Steve Sharra, Ph.D. writes the amazing blog about Malawi called afrika-aphukira: "Midwiving the Afrikan rebirth. . .
Views of Afrika and the world, on the path to the renaissance, from a
social justice and an Afrikan epistemological perspective–uMunthu.
Includes specific commentary on Malawi and Sub-Saharan Africa.
He wrote an extremely kind piece on me and my work on his blog and in Malawi’s Sunday Daily Times last week:
Unleashing the Mind: William Kamkwamba, Malawian Genius, and the New Media
BY Steve Sharra, Ph.D. – The Sunday Times
08 July 2007
His is the most inspirational story I have read this year. In 2002, William Kamkwamba was unable to continue with his secondary school education, as his parents couldnât afford the school fees. This was just after two terms in Form 1 (high school freshman), and he was 14 years old.
But his desire to keep reading and learning led him into a library at a nearby primary school in Kasungu, and to a book on how to make electricity. He went ahead and made a windmill just following the instructions in the book. The school library was donated as part of the Malawi Teacher Training Activity (MTTA), a Usaid teacher development project that started in September 2004, and has involved teachers in four districts in Malawi, namely Kasungu, Machinga, Mzimba South, and Phalombe. MTTA involves partners who include the American Institutes of Research (AIR), Miske Witt & Associates (MWAI), and the Malawi Institute of Education (MIE).
I show later in this posting that Kamkwamba’s story holds an important lesson for Malawi and other countries about educational beliefs and practices, and their potential to either facilitate or kill emergent talent and creativity. In addition to William’s story, I use two more examples to make the above point. I write about Andrews Nchessie, a primary school teacher also in Kasungu who is now a teacher educator, and whose own unique story shares similarly fascinating parallels with William. I also write about Nolence Mwangwego, a Malawian teacher of the French language who invented a writing script. I finish with two Malawian farmers who have made significant contributions to agricultural practices in Malawi by inventing new ways of irrigating farms: one is Friday Nikoloma of Thyolo, and the other is Dr. Chinkuntha of Dowa.
When the MTTA deputy chief of party, Dr. Hartford Mchazime heard of William’s windmill and its origins in the library donated by MTTA, he went to visit William. He brought with him journalists, and a story that appeared in The Daily Times (20 November 2006) was picked up by bloggers including Soyapi Mumba () and Mike McKay (). Early last month, the programme director of the Technology, Entertainment, Design (TED) annual conference, Emeka Okafor, himself a prominent blogger who saw William’s story on the above Malawian blogs, invited Kamkwamba to attend and talk at TEDGlobal, one of the world’s largest technology conferences, held this year June 4-7 in Arusha, Tanzania.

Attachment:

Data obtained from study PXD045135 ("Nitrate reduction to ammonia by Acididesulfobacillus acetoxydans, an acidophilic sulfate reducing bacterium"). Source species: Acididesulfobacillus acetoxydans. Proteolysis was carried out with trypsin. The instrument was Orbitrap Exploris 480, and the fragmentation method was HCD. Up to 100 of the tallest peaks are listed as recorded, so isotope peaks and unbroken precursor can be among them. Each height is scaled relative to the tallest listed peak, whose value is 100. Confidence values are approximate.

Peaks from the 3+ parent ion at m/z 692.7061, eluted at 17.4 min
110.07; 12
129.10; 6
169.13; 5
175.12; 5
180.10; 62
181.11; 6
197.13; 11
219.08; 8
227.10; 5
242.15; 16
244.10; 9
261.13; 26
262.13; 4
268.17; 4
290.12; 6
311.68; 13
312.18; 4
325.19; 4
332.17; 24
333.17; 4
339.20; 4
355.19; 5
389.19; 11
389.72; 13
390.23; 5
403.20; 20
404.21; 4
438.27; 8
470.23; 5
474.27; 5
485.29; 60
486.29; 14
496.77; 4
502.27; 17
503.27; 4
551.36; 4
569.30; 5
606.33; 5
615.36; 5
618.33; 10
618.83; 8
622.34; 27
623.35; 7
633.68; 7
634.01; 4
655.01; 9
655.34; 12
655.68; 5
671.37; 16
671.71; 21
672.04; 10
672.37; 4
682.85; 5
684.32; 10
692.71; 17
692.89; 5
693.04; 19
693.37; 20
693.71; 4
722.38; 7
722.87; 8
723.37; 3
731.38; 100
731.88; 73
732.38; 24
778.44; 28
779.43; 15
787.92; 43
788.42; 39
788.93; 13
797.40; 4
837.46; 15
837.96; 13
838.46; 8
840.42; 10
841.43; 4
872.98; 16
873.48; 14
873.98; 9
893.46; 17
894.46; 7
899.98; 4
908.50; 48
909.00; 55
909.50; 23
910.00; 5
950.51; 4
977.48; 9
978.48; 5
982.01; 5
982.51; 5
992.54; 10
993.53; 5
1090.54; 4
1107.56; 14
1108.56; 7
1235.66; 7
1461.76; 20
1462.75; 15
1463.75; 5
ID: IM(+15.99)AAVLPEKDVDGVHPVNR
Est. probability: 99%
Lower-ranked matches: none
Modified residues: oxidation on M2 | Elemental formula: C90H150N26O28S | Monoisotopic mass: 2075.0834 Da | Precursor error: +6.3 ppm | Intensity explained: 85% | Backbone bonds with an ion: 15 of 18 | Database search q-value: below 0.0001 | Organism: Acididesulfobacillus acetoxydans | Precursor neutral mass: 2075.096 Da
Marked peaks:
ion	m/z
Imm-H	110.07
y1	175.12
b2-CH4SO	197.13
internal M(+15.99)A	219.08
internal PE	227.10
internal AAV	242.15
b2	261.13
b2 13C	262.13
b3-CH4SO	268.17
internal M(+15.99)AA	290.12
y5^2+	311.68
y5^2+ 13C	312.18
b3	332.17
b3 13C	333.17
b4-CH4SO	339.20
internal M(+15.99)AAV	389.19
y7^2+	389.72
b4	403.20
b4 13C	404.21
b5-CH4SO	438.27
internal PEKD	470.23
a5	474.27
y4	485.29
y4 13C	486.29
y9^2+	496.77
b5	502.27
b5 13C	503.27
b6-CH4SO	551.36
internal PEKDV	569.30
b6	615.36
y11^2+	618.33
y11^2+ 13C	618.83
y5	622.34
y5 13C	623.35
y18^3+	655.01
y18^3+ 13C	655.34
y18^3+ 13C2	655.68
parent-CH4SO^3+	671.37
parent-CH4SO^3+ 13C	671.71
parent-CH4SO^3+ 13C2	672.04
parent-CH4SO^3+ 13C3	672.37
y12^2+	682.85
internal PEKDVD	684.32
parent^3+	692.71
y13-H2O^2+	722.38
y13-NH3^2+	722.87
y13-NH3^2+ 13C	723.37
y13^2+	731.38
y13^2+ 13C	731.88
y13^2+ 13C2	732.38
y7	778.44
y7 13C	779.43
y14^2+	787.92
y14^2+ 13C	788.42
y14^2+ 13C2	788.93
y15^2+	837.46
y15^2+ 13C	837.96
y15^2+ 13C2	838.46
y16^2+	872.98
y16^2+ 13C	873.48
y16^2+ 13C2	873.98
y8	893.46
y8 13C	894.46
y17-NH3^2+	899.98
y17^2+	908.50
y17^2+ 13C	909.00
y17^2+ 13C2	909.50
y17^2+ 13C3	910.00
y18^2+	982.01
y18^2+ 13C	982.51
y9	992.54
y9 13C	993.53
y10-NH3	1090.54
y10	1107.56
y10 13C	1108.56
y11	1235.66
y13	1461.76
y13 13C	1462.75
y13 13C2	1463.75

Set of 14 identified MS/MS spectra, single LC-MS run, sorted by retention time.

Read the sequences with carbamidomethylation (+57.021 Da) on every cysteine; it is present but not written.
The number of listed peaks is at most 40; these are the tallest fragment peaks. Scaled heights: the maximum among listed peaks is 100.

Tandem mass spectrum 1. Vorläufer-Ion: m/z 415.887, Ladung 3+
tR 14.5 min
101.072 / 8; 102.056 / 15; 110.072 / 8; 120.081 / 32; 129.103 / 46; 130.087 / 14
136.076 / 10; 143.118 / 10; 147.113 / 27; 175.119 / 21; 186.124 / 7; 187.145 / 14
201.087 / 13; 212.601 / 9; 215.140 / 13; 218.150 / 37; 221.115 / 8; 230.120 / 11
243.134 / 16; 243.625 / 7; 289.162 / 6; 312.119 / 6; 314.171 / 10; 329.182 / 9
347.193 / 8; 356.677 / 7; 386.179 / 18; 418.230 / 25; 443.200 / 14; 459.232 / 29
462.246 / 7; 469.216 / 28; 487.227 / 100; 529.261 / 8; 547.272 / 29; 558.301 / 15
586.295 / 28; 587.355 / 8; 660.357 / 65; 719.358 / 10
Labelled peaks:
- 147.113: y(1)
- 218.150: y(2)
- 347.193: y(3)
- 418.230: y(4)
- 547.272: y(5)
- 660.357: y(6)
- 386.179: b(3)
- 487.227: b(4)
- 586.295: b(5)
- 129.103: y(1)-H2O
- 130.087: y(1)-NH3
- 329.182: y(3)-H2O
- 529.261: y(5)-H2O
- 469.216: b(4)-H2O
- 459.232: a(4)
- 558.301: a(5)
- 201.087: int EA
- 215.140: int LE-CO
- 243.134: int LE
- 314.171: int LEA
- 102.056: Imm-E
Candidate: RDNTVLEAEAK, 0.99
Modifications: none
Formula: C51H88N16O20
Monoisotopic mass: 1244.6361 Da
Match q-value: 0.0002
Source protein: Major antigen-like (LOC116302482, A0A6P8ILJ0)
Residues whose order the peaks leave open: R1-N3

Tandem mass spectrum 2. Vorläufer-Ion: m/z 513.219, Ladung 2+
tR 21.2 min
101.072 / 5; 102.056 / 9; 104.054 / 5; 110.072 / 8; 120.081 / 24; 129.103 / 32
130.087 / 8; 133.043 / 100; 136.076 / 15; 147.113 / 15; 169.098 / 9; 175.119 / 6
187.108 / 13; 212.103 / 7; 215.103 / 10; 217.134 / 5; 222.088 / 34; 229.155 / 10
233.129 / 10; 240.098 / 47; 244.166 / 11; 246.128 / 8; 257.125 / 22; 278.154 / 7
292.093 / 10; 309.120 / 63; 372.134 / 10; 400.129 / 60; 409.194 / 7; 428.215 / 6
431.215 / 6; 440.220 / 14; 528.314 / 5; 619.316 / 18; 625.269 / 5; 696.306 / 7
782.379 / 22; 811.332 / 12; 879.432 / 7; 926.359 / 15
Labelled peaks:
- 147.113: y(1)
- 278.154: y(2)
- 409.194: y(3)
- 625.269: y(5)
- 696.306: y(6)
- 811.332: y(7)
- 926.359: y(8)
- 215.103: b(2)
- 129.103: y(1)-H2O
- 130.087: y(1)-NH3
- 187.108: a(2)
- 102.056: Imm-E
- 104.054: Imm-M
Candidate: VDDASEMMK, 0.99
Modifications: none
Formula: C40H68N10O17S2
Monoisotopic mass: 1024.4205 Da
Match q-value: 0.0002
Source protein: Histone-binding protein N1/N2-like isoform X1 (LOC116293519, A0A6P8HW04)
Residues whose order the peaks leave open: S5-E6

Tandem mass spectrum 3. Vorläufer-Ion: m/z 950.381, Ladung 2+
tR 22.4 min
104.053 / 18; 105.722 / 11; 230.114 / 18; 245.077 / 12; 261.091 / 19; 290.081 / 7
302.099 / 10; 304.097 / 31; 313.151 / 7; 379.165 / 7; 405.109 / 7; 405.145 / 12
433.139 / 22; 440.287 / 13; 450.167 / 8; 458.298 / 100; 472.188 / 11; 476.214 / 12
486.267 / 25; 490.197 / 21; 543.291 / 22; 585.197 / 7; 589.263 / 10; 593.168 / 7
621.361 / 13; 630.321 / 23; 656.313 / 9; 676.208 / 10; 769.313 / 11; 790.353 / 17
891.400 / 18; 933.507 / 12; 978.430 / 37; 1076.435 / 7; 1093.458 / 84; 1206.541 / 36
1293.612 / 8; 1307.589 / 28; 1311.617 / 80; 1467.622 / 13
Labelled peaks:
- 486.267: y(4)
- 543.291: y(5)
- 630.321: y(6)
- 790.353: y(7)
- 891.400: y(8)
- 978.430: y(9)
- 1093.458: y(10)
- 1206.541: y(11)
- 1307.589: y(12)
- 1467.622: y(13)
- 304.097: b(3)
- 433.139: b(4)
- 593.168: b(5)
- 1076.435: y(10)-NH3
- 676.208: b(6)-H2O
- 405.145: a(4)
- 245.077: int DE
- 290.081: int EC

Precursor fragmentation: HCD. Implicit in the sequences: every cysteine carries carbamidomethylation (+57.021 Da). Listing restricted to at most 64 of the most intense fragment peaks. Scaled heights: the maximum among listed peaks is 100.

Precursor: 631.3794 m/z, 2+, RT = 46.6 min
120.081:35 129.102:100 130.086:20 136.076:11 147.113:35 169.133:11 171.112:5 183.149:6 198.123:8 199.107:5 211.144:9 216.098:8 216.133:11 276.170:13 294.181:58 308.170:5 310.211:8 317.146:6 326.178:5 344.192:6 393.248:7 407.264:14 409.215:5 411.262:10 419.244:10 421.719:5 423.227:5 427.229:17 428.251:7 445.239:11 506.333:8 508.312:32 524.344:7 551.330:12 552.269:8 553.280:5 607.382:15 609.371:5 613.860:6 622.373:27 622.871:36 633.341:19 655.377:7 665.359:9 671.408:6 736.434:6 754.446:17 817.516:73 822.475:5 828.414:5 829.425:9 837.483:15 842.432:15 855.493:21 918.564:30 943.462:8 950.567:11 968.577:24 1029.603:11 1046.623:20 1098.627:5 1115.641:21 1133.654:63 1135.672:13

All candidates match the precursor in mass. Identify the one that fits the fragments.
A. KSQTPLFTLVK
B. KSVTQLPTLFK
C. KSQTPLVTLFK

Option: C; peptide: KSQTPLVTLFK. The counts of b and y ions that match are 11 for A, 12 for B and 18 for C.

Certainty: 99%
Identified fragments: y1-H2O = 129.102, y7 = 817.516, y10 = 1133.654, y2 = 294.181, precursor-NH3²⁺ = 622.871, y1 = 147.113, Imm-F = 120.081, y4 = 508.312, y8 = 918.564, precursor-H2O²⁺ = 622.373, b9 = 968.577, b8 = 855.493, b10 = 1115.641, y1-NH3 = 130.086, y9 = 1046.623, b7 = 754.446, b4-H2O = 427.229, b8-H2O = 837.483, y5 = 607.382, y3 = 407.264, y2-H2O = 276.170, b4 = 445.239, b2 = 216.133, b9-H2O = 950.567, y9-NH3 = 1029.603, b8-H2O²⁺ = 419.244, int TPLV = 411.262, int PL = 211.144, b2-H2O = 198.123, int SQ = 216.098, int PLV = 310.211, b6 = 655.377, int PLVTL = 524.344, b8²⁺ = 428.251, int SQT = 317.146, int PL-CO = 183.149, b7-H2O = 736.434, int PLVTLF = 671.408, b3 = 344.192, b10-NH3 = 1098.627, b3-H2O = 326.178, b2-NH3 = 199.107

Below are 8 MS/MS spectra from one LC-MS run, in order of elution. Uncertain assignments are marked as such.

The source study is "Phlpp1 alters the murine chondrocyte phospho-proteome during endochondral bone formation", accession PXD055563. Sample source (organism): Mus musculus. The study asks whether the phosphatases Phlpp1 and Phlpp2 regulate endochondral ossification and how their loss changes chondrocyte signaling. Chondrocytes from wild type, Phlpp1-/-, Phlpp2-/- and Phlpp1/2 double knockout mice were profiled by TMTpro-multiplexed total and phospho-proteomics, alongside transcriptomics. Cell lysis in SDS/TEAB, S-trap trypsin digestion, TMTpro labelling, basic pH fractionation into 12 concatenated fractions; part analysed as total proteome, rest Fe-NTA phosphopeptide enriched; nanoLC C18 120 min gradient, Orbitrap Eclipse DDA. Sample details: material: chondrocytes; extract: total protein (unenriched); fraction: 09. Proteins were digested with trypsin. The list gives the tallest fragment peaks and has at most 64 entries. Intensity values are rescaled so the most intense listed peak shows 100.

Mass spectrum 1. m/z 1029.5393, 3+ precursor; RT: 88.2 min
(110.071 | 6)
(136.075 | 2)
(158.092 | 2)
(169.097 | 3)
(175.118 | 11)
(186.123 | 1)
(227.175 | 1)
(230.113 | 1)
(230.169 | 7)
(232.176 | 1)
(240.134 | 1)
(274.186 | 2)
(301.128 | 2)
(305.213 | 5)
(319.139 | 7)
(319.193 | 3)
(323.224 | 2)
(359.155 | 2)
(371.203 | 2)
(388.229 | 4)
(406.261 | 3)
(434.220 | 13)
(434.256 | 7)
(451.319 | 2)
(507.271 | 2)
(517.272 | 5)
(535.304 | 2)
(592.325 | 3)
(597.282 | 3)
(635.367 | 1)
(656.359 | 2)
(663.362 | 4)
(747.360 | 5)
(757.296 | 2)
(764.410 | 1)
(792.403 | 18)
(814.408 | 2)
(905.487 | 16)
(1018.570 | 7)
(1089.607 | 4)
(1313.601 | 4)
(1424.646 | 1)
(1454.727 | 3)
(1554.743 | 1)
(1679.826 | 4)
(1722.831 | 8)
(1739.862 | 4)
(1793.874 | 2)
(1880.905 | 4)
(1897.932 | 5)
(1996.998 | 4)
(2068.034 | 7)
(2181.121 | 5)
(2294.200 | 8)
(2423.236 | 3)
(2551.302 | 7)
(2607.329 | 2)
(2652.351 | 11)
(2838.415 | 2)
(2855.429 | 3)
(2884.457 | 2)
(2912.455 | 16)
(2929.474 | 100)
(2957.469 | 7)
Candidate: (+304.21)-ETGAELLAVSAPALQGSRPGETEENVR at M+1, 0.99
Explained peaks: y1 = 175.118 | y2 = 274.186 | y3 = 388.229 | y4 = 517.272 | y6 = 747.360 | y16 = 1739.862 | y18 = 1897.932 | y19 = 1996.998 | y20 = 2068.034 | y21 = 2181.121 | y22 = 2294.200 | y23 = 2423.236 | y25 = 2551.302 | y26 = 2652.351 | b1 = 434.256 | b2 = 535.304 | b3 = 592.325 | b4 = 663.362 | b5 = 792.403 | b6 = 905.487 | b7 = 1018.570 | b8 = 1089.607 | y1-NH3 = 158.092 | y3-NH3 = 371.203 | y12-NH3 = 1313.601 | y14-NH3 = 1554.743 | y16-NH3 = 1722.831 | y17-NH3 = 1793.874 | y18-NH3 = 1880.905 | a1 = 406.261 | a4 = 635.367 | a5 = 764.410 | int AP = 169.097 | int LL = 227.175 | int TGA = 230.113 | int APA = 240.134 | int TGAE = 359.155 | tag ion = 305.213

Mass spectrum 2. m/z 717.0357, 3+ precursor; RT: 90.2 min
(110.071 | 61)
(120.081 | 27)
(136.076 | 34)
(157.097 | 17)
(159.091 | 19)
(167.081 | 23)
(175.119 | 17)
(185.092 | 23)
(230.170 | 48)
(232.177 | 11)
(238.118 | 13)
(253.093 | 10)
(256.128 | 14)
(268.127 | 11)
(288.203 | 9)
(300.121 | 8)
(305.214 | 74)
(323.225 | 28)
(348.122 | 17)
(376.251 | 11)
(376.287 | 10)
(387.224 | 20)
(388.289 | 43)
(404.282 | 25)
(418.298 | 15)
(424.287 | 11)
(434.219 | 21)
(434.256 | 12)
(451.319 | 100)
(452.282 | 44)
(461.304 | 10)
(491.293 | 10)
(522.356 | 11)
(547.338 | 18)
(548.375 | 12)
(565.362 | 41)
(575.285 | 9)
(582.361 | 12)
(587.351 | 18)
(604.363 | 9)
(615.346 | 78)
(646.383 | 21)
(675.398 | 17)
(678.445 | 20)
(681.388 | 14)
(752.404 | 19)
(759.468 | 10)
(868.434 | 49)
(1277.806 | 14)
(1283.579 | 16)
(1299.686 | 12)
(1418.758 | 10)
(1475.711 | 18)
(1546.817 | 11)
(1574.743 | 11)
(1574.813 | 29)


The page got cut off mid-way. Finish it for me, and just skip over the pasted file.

Kamkwamba’s life has not been the same since. The 2007 TEDGlobal conference was also attended by the likes of Ngozi Okonjo-Iweala, Larry Page (the guy who gave us Google), Phillipe Starck, Bono, and on previous occasions, Bill Clinton, and many other famous Who are Whoâs in the world. About three weeks ago he touched a computer for the first time in his life, opened an email account, and two week ago he started his own blog. Comments and congratulations are coming in from around the world, and in the words of one of the organisers at TED, there is a "firestorm" of interest brewing for Kamkwamba.
Not long ago stories like these used to appear once in a generation,
but are now becoming more believable, thanks to the power of 21st
century innovations and technologies. The theme of the African
renaissance, expressed in the phrase Afrika Aphukira, gets full
expression in young people such as William and Andrews, Mwangwego, and
in farmers such as Nikoloma and Chinkuntha, in Malawi, Africa, and
around the world.
There is one major coincidence in Kamkwamba’s and Nchessie’s stories
that I can’t resist writing about. Some time in the mid-1990s, The
Nation published on its front page the story of a primary school
teacher in Kasungu (same district where Kamkwamba hails from) who had
invented an early flood warning system. Being in the 1990s, there were
no blogs at the time, and in Malawi the Internet was non-existent. Thus
the story did not go as far as Kamkwamba’s has. That teacher was
Andrews Nchessie, who became my best friend when I transferred to
Police Secondary School in 1988, from Nankhunda Seminary where I had
been expelled for not seeming to possess the priestly vocation.
Andrews Nchessie did not stop at the early flood warning system. He